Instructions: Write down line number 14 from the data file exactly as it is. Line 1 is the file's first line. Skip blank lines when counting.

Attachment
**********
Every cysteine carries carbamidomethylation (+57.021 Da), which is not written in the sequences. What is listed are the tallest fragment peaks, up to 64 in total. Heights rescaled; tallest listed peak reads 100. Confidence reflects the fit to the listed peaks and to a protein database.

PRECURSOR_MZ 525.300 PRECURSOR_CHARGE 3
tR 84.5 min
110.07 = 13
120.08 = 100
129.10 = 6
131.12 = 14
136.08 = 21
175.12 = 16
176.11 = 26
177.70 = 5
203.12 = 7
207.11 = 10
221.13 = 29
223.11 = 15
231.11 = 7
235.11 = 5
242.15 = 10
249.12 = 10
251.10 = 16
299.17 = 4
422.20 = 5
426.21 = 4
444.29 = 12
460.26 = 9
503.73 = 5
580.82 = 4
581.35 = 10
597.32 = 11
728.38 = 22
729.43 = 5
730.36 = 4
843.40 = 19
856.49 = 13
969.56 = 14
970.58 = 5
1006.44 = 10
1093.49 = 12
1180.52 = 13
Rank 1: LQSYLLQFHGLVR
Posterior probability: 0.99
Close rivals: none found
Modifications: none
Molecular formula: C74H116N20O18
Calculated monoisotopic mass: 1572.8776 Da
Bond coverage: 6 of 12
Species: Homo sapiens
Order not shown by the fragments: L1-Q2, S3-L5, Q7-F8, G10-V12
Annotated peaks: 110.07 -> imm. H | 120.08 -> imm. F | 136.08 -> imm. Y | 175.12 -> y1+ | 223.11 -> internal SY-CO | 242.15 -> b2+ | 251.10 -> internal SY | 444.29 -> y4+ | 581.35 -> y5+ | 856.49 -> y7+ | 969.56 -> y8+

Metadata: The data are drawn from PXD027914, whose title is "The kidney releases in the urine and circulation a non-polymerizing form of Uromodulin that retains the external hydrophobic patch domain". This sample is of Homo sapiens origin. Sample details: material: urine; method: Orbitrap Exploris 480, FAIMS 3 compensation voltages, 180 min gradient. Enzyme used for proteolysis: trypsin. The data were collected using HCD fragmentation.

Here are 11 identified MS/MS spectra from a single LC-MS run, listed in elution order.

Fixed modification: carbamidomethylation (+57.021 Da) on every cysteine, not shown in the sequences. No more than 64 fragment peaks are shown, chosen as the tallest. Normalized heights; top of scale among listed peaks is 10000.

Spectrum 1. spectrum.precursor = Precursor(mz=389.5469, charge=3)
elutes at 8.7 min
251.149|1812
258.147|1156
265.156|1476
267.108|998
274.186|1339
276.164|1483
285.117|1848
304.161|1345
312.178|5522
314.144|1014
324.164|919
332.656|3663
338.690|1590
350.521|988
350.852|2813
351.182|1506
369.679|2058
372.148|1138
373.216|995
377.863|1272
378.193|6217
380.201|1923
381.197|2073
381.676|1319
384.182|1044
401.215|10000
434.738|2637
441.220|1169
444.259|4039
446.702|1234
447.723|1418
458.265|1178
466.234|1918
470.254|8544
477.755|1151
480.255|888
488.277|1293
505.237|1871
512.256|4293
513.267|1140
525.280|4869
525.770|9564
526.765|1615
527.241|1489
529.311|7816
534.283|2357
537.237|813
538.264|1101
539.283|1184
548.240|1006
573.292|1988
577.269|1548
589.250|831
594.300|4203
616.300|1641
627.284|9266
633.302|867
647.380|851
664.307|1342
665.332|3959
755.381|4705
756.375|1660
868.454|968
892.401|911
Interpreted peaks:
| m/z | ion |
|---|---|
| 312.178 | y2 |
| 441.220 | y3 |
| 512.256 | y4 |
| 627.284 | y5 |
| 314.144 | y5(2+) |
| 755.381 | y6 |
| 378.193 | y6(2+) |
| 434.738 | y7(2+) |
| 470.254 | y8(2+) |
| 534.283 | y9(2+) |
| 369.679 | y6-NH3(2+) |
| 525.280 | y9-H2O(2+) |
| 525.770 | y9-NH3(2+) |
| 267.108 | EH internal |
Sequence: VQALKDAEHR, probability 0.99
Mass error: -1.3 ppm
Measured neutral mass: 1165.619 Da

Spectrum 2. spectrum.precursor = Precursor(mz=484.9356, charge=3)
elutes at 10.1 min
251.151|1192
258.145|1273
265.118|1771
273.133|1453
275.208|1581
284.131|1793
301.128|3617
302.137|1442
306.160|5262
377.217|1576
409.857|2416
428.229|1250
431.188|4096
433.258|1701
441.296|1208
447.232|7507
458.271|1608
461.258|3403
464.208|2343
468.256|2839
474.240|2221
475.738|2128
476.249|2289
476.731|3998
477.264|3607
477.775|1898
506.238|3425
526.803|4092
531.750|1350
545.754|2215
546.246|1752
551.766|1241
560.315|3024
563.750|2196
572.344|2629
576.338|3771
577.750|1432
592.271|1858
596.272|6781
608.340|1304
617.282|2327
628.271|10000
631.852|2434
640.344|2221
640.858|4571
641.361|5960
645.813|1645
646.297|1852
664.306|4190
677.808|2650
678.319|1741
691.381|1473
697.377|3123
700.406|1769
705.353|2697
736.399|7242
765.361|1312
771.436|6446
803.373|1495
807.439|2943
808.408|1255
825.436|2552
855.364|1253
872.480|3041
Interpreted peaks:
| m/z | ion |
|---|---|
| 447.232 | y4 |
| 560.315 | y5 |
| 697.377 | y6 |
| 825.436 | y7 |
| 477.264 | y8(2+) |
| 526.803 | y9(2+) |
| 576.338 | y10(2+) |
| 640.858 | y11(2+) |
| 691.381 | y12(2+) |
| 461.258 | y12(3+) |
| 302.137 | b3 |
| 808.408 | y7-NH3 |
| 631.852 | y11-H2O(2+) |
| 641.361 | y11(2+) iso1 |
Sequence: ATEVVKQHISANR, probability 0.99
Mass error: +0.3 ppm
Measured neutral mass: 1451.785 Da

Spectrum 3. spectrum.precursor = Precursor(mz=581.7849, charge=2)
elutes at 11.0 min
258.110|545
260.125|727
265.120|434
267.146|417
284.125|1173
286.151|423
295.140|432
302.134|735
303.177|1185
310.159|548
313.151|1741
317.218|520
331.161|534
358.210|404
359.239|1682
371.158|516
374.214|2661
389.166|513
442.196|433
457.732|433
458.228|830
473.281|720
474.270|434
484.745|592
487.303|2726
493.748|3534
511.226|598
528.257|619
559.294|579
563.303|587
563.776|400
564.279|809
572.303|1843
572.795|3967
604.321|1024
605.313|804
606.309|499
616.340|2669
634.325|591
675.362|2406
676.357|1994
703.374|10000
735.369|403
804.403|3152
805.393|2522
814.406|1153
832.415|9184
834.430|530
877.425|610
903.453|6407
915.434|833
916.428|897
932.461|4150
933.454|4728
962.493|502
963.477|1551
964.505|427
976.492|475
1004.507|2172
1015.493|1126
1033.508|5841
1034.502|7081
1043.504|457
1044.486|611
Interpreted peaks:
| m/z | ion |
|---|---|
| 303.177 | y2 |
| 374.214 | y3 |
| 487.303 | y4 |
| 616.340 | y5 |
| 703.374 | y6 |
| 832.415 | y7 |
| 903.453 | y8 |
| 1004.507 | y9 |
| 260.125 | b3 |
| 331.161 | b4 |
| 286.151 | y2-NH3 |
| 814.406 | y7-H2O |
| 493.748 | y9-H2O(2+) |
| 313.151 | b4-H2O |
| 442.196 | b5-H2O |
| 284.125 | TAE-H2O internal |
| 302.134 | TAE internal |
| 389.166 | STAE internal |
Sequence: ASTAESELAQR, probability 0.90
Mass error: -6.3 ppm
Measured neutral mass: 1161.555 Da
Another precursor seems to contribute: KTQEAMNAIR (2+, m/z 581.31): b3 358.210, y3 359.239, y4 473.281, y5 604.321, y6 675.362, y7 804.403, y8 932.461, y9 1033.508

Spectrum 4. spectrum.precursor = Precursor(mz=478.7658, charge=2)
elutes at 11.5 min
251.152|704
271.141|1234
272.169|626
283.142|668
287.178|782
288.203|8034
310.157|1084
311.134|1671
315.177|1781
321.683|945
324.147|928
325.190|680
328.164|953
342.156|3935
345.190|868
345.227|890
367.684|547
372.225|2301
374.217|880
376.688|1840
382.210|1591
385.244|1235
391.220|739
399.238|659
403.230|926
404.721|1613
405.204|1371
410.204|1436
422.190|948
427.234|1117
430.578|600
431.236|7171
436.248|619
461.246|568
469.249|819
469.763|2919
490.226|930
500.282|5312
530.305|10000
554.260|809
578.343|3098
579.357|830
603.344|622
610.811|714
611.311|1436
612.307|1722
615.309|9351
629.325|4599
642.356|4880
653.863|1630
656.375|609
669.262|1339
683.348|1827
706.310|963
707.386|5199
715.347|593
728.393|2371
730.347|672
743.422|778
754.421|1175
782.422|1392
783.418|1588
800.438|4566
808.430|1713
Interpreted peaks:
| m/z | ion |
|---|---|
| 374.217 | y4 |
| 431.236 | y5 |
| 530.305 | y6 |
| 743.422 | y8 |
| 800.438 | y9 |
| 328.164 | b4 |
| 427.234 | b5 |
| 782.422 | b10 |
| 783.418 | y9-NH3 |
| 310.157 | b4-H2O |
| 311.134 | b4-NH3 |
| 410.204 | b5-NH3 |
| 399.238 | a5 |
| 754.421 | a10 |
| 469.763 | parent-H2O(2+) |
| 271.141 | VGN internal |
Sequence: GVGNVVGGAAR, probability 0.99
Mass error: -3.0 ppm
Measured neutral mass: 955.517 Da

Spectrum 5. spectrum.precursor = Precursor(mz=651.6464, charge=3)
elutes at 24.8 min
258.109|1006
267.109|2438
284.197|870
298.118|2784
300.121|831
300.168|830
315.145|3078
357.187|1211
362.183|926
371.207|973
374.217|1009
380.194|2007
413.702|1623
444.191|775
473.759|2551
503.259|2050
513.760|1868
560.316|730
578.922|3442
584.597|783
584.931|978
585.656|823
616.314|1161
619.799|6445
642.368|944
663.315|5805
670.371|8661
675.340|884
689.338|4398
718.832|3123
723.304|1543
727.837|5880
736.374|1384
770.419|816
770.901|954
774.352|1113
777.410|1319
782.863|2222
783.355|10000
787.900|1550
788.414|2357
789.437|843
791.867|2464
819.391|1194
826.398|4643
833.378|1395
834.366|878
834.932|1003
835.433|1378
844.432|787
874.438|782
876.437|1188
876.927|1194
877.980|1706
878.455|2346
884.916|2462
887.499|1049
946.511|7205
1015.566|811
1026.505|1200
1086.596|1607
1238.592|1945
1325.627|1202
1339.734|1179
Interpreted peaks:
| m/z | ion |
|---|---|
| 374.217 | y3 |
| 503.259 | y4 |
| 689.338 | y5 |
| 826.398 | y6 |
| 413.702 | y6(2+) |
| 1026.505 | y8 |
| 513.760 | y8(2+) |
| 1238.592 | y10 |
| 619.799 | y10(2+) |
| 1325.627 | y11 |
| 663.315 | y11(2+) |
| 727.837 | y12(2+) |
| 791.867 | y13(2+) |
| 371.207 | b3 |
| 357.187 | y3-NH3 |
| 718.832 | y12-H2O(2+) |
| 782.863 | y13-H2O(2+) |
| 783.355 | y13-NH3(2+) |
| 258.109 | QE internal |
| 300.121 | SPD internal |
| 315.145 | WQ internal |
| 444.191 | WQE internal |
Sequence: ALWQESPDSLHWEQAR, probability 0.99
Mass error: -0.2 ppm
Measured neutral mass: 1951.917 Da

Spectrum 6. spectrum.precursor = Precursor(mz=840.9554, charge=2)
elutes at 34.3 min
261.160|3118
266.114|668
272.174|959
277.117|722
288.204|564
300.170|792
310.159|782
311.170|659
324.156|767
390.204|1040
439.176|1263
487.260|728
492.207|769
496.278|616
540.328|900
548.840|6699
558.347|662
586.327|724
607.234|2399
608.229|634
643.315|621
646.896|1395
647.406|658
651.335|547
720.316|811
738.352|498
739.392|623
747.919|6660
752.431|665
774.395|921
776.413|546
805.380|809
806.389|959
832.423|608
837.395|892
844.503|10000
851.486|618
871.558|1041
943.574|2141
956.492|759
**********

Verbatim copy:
221.13 = 29